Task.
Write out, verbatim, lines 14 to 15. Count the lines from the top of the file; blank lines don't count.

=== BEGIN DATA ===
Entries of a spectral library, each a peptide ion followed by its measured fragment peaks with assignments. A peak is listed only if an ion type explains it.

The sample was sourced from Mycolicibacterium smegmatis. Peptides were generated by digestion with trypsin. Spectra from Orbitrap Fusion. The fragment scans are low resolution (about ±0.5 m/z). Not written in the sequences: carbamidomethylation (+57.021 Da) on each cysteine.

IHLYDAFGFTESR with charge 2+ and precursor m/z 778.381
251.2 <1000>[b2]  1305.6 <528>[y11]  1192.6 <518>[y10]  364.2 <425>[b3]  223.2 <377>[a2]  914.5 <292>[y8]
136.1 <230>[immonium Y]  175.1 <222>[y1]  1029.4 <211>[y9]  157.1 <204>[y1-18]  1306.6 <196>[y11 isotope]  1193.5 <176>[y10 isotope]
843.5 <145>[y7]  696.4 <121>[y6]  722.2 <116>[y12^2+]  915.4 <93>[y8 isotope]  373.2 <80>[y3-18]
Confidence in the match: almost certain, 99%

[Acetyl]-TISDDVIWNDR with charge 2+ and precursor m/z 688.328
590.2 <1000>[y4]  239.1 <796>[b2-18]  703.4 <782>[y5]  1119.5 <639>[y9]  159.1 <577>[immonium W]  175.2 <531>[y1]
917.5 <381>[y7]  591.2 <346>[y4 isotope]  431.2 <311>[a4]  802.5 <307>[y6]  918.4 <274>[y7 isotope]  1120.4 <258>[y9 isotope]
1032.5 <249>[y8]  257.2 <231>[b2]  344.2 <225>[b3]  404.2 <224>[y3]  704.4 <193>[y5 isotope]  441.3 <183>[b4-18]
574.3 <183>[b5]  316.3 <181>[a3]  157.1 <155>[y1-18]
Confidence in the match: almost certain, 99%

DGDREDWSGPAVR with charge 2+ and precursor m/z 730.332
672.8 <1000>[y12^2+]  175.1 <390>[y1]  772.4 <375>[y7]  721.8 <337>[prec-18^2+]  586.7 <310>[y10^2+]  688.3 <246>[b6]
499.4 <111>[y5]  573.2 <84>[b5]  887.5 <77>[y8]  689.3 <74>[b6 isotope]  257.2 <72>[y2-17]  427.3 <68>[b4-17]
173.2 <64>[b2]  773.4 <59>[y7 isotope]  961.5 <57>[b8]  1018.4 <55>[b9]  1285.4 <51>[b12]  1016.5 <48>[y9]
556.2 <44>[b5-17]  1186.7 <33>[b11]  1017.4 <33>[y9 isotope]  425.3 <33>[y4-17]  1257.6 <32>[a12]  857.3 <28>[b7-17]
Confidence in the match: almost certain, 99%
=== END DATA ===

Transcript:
DGDREDWSGPAVR with charge 2+ and precursor m/z 730.332
672.8 <1000>[y12^2+]  175.1 <390>[y1]  772.4 <375>[y7]  721.8 <337>[prec-18^2+]  586.7 <310>[y10^2+]  688.3 <246>[b6]